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AI models that don’t violate copyright are getting a new certification label

AI models that don’t violate copyright are getting a new certification label


Nonprofit group Fairly Trained plans to certify AI models that ask permission to use copyrighted material.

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Illustration by Alex Castro / The Verge

As much of the potential legislation around AI requires reviews of models, groups have begun offering certification programs to AI companies to show how their work doesn’t violate copyright.

Bloomberg reported Fairly Trained — founded by former Stability AI vice president for audio Ed Newton-Rex — adds a label to companies that prove they asked for permission to use copyrighted training data. Newton-Rex started Fairly Trained after he quit Stability AI in November, citing generative AI was “exploiting creators.” 

Its first accreditation, which it calls the Licensed Model certification, will be awarded to companies that license protected data to train its models. Fairly Trained claims it will not issue the certification to developers that rely on the fair use argument to train models.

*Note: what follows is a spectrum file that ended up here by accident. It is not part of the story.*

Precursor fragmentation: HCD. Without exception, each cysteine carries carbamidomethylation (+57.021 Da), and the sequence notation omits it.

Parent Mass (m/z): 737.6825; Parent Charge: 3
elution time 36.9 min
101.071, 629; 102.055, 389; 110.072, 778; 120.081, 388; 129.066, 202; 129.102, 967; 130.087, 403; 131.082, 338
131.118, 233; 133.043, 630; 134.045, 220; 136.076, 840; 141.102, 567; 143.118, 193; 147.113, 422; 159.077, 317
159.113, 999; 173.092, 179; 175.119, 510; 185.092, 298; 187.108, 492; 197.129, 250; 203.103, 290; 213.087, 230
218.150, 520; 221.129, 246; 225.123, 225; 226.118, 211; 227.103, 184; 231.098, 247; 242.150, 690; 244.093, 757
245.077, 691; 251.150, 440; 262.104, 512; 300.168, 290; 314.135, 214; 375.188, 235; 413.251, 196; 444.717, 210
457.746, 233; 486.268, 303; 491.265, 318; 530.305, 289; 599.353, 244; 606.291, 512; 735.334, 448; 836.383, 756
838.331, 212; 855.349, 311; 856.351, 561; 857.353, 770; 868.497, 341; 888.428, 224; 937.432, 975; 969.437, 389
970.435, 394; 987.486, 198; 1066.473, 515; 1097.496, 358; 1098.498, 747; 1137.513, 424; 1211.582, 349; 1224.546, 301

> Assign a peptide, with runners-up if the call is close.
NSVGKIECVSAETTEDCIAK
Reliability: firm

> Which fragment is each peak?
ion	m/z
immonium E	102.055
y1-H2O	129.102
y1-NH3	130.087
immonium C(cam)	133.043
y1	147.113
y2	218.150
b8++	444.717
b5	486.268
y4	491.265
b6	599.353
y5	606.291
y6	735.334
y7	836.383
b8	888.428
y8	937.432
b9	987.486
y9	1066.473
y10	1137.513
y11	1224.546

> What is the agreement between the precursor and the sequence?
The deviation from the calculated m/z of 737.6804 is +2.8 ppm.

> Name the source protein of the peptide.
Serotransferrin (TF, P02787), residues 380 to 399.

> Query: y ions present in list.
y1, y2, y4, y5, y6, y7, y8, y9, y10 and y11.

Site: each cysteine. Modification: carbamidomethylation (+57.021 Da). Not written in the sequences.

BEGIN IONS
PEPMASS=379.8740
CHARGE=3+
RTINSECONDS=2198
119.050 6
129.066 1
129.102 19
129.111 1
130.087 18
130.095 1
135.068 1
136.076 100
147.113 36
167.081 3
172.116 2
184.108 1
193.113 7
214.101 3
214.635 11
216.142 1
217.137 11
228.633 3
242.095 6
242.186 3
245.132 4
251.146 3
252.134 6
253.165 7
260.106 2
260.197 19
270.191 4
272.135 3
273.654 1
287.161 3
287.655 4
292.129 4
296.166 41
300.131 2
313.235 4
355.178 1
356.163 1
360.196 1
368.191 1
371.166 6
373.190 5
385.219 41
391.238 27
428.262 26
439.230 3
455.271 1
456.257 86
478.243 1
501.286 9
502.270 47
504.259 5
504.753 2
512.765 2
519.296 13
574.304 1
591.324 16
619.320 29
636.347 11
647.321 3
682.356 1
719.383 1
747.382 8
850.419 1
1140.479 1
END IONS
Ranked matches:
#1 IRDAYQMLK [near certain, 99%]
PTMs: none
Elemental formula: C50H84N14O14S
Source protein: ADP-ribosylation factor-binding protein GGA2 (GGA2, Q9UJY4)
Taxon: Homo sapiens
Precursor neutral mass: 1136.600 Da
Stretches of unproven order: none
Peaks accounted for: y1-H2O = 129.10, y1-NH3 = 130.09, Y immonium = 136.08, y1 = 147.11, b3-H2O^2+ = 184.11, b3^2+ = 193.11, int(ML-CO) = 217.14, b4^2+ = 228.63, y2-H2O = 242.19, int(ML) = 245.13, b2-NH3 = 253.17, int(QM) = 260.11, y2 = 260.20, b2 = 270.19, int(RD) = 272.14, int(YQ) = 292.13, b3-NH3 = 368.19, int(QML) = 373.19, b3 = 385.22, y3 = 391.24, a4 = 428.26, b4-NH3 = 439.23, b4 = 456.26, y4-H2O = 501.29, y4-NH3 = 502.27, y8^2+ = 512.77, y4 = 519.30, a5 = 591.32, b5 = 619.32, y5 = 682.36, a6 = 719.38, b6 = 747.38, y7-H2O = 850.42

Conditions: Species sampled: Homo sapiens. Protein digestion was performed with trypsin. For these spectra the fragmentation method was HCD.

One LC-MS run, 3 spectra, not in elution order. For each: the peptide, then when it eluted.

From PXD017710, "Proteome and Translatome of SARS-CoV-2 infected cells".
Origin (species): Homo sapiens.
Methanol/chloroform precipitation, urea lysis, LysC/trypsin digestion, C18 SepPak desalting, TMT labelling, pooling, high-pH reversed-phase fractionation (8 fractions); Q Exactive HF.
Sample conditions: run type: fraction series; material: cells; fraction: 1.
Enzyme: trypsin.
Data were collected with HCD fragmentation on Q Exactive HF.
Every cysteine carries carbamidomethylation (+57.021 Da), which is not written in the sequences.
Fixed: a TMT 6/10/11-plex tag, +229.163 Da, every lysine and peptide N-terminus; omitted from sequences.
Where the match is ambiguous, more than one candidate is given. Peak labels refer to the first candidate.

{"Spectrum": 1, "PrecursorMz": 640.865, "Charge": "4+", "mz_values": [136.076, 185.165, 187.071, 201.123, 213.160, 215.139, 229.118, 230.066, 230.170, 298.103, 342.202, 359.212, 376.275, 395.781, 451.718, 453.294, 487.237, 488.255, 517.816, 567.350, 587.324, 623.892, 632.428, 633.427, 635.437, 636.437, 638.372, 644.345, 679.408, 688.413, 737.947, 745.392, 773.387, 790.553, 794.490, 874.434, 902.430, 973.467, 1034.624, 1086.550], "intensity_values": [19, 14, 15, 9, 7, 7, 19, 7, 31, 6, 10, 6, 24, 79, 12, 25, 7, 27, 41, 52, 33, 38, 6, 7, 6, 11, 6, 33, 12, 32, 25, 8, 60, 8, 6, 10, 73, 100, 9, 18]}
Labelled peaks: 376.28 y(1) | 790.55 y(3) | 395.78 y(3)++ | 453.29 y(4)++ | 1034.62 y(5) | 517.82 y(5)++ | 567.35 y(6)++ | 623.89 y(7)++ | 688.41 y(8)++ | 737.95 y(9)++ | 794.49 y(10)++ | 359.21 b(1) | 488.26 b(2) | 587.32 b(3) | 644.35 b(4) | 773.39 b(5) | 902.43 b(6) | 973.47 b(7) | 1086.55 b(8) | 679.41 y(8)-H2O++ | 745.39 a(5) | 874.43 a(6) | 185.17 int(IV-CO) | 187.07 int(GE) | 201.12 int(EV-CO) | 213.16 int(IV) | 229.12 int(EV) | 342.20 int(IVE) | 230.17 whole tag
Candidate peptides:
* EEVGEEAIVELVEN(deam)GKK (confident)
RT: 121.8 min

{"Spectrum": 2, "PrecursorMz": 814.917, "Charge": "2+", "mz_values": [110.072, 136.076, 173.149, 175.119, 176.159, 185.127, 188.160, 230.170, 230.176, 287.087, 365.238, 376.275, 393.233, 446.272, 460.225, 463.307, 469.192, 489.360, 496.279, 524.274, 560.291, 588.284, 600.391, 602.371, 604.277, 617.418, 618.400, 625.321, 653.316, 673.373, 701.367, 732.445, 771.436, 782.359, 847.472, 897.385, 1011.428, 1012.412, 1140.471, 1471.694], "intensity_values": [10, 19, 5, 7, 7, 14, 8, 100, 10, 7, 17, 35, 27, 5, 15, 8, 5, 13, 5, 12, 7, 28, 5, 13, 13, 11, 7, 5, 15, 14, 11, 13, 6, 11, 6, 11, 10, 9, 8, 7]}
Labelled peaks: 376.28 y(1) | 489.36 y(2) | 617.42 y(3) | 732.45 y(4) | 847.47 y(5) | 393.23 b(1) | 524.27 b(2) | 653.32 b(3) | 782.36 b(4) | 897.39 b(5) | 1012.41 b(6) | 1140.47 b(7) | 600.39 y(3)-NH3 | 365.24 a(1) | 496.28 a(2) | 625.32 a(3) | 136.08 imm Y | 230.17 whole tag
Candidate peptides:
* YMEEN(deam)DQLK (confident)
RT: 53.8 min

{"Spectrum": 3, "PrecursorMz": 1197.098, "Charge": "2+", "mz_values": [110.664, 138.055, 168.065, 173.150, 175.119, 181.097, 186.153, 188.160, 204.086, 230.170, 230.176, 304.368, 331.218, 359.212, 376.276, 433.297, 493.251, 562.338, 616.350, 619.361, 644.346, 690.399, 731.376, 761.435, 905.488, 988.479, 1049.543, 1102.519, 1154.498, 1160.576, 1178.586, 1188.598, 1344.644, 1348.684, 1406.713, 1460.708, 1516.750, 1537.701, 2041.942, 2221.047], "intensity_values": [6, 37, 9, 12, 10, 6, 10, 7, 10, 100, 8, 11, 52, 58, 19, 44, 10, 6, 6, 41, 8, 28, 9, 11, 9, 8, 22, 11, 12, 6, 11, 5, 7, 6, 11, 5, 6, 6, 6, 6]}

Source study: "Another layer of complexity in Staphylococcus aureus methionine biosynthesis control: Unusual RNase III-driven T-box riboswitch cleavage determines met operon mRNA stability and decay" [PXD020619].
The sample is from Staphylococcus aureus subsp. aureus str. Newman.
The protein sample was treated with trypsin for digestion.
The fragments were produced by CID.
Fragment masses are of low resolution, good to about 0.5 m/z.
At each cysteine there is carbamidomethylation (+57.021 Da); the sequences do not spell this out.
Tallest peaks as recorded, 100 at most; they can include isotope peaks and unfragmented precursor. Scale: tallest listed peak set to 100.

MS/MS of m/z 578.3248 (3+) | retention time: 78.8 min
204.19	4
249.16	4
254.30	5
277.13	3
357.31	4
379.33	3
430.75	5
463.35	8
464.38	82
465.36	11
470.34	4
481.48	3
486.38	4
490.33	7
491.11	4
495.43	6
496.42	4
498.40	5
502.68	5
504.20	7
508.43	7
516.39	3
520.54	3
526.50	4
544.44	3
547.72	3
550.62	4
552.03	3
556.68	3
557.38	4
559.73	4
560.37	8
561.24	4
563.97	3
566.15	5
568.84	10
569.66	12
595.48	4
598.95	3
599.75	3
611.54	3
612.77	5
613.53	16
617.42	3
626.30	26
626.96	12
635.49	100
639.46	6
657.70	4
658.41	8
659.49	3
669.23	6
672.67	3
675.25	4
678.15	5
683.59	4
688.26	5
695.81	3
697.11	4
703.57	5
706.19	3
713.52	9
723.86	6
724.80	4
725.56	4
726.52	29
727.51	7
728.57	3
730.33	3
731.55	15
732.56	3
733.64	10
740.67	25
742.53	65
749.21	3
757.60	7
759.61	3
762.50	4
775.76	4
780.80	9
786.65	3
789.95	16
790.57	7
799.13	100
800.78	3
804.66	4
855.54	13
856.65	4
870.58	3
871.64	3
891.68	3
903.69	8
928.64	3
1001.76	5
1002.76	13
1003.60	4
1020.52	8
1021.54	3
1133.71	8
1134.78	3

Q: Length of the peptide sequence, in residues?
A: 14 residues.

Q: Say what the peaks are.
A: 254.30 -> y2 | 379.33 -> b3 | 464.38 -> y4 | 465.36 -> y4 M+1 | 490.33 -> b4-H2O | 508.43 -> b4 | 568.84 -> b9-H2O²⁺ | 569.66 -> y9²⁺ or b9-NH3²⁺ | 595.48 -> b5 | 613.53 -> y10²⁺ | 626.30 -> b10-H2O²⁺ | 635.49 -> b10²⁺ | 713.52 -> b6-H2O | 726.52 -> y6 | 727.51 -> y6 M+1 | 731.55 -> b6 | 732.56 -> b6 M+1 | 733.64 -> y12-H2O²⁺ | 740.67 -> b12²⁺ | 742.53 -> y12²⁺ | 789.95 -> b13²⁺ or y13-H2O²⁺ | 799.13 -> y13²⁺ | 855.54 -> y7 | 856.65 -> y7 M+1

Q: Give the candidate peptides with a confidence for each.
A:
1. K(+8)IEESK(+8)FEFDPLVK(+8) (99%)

Fairly Trained said in a blog post that it has already certified nine generative AI companies that work in image, music, and voice generation. These include, Boomy,, Endel, LifeScore, Rightsify, SOMMS.AI, Soundful, and Tuney. 

Training AI models with copyrighted data has been a fraught issue in generative AI, especially after artists and authors sued several AI companies for copyright infringement. The New York Times also filed a lawsuit against OpenAI and Microsoft for violating its copyright when training its GPT models. 

Some proposed legislation currently making its way through Congress would require AI companies to disclose where they got their training data. The information will let copyright holders know if their work was used without permission.